Turnpike Troubadours Hits St. Louis with a Brand-New Album

Nov 8, 2017 at 6:00 am
Evan Felker, Turnpike Troubadours' lead singer, is that handsome gentleman second from the left.
Evan Felker, Turnpike Troubadours' lead singer, is that handsome gentleman second from the left. JUSTIN VOIGHT

Anthony Weiner walks into a bar, long before exhibiting the sort of behavior that would land him in prison. The bar's in D.C.'s Logan Circle, back before it gentrified.

Weiner's wet; it's raining outside. He tosses his tie over his left shoulder and orders a bourbon on the rocks. He doesn't check his Twitter feed, because Twitter hasn't been invented yet. He scratches his nuts, but refrains from fondling them. What would be the point?

The point is, Dierks Bentley walks into the same bar: the New Vegas Lounge, which is thousands of miles from Vegas. He orders a Bud, because to order anything other than a Bud wouldn't be in keeping with Bentley's denim-jacket-and-stubble image. (Never mind that he's from Arizona.) He catches Weiner's eye. Weiner's wiener catches his eye. They make small talk until the talk turns long. Bentley's got a hotel room. Weiner checks in.

In the newly invented realm of Americana erotica, this would be how Evan Felker, the lead singer of the Turnpike Troubadours, came into being. After all, he looks like what would result if the aforementioned mismatched pair got to gettin' down. But men have no means of giving birth, and Oklahoma probably wouldn't let them anyhow.

Some 3,000 people live in Okemah, Oklahoma, where Felker resides. It's also the birthplace of Woody Guthrie. Felker's one-time bandmate and still-frequent collaborator, singer-songwriter John Fullbright, surmises that Felker was likely one of the last babies to be born at Okemah's hospital. Fullbright had to settle for sprouting forth from his mother's loins in Shawnee.

"One of the biggest misnomers about eastern Oklahoma is that it's flat," says Troubadours bassist and co-writer R.C. Edwards. "We live on the edge of the Ozarks — creeks and hills and trees."

Aesthetically, Edwards is sort of the anti-Felker. He's round where Evan is slim, hirsute where Evan is shorn. If Edwards wears a hunting cap on stage, well, shit, that's probably 'cause he just went hunting. Food roams the fields, y'know — everywhere, anytime.

The Troubadours hail from the Sooner State, but rarely leaves the road. The group is revered as one of America's great live bands and following its current run of shows has been tapped as an opening act on the 2018 tour for no less than Miranda Lambert.

"She's kind of rotating a lot of pretty neat bands that you wouldn't think to open for Miranda Lambert," says Edwards. "If you had to pick a mainstream artist, she's one who'd be pretty cool in our book. There's definitely been lots of gravitation toward more roots and traditional Americana stuff from the big-time country folks out of Nashville."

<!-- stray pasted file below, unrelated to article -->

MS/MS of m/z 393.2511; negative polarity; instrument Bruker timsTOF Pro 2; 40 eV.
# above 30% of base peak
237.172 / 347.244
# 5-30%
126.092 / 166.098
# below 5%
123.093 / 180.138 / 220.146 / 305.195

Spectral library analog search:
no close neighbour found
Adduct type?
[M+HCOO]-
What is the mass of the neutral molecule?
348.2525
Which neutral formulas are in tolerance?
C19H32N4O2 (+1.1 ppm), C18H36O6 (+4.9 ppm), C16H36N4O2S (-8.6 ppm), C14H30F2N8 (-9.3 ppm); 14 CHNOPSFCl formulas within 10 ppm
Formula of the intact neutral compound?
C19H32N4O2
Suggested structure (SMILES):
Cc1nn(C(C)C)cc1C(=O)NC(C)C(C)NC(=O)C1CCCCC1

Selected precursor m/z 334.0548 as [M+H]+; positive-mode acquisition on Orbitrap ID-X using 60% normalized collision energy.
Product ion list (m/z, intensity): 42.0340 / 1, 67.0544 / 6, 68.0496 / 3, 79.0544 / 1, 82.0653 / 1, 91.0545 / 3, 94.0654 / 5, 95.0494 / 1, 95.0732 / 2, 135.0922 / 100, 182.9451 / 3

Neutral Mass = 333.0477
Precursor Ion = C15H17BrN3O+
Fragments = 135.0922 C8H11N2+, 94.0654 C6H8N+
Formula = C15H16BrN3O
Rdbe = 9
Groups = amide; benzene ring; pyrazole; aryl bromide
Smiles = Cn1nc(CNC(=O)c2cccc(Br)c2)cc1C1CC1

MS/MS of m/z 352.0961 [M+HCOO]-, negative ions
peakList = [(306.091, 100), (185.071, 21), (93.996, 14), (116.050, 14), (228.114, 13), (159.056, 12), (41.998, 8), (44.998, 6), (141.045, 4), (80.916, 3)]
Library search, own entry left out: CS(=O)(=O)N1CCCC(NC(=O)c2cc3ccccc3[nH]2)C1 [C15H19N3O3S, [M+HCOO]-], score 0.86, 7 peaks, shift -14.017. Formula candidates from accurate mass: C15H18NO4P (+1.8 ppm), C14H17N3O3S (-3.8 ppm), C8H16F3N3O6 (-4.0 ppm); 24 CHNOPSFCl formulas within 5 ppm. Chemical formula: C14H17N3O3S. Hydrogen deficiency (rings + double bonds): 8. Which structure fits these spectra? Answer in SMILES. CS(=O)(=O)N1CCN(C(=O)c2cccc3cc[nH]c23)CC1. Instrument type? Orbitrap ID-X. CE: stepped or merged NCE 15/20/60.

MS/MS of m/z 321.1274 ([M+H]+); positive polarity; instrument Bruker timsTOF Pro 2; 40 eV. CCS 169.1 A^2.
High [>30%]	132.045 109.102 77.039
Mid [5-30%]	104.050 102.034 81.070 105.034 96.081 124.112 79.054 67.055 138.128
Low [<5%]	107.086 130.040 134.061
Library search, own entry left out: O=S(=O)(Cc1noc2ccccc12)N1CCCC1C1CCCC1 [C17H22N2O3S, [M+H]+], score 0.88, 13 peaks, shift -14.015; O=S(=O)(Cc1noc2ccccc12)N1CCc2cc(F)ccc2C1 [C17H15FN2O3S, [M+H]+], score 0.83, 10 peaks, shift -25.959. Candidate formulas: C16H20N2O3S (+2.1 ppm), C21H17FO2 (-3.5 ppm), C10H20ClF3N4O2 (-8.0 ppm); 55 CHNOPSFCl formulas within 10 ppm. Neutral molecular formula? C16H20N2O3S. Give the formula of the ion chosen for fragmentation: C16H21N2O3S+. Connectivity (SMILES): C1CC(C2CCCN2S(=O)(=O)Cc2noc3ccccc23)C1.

Remember when Jason Isbell left the Drive-By Truckers? There was acrimony at the time of the split, although it's since been smoothed over. Well, Fullbright was once a Troubadour, back around the time he was getting fitted for a prom tux.

Fullbright was never fully committed to the Troubadours, signaling from the get-go that he wanted to do his own singer-songwriter thing. Yet the pianist still shows up on every one of the group's albums, including its shimmering newbie, October's A Long Way From Your Heart. That's even though, as Fullbright quips, Felker has "strangely anti-keyboard" tendencies.

The Troubadours' prior albums have been a blast, mirroring the group's live shows. But the new LP is a whole lot slicker, a dynamic that can really screw with a killer live band (see: the Grateful Dead or Phish).

Thankfully, the enhanced production works on A Long Way From Your Heart.

"I think a lot of that is this was our first time using a producer instead of us just winging it," says Edwards. "He [Ryan Hewitt] really pushed us to get the best out of all our writing and arranging and playing. The arrangements are the big difference — they're just better than we've typically had before."

But for real, nothing beats the Troubadours' live vibe. One time, when they played in Mizzou's backyard, they were just some of the guys.

"Columbia's always been a fun town," says Edwards. "We were trying to watch the Sooners game and ended up going to a party-pad apartment with a bunch of fans before the show. It was kind of like reliving our college days."

Who knows what future Americana superstars might have been conceived that night?